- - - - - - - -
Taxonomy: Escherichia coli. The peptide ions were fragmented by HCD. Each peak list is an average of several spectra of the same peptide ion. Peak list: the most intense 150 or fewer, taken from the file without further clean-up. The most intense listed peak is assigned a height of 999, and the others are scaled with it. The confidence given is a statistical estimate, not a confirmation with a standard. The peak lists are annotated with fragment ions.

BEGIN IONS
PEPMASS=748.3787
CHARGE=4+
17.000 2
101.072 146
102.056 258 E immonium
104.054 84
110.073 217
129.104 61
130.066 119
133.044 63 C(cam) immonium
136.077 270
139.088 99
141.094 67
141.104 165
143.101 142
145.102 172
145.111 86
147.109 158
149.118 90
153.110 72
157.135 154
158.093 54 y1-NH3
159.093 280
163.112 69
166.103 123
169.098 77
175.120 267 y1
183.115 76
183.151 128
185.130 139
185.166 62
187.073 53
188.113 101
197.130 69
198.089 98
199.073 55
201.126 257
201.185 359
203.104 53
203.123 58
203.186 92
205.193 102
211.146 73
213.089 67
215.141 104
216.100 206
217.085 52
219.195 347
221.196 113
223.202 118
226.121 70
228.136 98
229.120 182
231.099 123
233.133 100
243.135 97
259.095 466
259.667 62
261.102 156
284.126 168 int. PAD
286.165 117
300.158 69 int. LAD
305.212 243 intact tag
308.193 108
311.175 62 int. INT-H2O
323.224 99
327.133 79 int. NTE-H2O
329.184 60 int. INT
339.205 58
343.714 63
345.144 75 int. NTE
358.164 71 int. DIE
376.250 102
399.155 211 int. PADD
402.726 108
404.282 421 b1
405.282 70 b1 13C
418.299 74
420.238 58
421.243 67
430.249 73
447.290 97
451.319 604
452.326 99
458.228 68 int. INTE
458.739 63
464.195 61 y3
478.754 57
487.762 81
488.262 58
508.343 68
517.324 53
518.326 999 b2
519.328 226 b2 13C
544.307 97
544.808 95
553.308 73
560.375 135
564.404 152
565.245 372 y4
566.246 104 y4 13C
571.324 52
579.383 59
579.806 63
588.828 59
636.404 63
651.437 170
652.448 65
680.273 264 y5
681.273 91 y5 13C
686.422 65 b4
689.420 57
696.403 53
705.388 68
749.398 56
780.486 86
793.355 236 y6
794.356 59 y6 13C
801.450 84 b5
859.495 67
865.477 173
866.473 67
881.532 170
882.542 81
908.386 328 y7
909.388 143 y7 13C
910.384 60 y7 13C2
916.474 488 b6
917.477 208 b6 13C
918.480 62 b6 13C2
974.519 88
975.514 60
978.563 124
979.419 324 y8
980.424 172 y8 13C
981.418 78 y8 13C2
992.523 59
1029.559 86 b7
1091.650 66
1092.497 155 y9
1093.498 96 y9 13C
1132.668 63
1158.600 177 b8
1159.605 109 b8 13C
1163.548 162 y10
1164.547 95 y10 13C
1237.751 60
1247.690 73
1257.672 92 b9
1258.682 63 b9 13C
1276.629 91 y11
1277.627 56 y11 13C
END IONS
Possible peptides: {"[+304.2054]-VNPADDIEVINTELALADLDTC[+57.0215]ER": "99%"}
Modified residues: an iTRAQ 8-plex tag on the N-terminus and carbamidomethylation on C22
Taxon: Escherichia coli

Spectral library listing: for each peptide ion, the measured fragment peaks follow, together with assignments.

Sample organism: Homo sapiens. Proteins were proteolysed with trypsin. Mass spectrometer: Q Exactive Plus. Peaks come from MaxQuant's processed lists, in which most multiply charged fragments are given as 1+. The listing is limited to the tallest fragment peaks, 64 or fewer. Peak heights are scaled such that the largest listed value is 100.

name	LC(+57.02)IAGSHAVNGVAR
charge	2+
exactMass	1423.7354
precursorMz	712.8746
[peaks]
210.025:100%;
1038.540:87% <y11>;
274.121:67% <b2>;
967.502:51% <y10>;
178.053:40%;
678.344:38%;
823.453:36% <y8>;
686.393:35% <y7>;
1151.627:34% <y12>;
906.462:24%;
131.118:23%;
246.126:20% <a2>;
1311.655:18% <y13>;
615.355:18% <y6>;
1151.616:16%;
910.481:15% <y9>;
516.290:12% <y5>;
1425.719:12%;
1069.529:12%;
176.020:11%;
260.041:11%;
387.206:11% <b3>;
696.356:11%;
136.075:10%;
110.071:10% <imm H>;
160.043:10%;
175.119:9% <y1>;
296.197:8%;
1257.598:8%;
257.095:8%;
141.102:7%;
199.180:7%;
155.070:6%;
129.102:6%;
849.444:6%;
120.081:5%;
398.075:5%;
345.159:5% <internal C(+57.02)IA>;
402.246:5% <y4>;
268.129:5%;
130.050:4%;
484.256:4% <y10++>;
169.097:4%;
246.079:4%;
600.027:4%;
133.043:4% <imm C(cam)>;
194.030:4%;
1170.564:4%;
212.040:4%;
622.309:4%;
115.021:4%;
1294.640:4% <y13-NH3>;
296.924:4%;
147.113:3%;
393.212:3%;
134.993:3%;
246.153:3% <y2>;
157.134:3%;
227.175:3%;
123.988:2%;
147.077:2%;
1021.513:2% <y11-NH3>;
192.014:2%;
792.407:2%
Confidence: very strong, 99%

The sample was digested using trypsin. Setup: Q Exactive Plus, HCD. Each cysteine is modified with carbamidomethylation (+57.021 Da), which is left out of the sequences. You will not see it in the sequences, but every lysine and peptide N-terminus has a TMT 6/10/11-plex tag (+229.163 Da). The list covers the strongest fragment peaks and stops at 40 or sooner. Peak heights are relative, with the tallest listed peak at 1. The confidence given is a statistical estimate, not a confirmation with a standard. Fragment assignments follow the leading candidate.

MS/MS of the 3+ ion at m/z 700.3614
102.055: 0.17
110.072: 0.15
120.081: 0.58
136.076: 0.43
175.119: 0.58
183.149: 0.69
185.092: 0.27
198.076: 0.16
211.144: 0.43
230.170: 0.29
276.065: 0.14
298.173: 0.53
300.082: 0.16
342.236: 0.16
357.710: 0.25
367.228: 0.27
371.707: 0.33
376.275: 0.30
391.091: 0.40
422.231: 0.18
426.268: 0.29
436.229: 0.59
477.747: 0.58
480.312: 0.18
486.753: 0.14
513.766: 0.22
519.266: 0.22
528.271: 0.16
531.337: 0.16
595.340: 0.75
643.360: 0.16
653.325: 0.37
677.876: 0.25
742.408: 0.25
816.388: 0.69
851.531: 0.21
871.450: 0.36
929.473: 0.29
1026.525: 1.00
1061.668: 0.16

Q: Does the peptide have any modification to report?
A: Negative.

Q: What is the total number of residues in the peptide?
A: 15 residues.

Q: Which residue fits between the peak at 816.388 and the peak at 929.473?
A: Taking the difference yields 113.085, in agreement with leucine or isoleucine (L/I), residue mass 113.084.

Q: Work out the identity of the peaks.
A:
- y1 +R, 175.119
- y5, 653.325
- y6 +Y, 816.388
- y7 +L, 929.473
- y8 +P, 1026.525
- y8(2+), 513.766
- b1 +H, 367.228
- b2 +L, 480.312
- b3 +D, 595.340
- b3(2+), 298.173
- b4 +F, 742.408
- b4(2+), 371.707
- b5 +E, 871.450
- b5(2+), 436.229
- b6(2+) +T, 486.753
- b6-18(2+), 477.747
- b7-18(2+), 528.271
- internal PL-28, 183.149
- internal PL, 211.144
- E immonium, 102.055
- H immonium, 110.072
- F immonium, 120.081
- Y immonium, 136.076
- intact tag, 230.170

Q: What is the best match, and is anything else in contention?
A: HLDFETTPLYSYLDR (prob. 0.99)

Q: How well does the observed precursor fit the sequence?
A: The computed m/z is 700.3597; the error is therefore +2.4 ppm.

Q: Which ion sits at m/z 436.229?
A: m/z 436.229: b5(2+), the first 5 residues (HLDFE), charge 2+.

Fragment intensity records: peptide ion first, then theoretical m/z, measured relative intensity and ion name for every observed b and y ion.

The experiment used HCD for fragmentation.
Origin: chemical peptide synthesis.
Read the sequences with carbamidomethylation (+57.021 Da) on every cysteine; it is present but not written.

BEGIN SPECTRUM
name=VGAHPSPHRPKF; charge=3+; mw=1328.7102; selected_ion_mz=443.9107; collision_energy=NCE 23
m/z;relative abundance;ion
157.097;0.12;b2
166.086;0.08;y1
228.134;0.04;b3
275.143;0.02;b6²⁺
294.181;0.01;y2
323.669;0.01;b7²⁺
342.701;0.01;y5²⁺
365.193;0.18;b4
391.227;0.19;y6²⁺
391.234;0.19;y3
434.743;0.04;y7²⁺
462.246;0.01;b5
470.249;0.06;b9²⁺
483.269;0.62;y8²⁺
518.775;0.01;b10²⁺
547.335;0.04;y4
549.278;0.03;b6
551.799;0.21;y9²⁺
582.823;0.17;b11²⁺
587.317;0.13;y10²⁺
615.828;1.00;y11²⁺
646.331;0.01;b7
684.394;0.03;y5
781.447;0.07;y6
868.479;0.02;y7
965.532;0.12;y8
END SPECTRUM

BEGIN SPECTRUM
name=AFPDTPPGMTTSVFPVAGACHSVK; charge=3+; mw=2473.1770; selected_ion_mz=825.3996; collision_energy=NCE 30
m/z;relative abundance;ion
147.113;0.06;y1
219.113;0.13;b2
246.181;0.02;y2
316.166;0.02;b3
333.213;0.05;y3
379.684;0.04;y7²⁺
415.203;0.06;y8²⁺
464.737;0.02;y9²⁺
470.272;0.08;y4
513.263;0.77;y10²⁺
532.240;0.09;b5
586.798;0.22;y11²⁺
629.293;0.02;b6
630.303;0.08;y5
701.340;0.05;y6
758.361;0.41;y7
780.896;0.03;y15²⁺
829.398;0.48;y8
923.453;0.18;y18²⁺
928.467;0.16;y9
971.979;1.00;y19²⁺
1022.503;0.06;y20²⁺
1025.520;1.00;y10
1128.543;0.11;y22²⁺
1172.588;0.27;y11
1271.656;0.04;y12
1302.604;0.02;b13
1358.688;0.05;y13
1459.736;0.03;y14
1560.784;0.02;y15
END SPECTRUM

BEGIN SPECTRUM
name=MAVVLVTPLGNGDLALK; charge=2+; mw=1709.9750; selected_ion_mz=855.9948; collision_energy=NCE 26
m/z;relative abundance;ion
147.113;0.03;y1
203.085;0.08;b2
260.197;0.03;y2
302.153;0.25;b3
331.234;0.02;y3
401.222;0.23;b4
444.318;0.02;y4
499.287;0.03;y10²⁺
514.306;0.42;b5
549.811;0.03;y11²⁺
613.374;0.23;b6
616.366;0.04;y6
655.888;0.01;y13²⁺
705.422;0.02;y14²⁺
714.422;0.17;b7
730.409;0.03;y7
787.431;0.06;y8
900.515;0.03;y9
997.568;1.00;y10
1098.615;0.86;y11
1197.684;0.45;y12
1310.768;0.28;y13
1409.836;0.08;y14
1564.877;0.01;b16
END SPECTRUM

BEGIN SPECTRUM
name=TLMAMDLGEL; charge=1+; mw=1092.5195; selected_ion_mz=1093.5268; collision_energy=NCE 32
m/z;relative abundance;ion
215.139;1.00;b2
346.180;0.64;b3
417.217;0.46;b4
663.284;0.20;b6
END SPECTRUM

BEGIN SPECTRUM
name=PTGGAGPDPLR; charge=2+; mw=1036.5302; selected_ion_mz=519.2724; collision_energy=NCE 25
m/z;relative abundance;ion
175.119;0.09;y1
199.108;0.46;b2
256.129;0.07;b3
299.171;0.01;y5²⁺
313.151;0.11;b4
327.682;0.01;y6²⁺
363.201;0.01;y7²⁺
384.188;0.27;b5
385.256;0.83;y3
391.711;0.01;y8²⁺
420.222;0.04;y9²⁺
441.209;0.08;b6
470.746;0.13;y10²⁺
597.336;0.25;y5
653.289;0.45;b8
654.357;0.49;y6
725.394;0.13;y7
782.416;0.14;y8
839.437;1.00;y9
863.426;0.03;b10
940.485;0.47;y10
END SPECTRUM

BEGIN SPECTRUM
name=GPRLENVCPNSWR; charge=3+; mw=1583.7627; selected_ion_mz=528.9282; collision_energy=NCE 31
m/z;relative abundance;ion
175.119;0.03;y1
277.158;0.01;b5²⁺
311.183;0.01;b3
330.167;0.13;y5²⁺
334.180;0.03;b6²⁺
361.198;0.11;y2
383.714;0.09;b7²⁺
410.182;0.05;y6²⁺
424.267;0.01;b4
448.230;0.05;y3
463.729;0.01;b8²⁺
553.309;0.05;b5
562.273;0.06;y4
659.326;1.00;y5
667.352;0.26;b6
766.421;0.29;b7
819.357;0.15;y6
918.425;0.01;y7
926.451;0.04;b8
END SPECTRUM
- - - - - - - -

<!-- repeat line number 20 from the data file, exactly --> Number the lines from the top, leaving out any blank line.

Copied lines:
147.109 158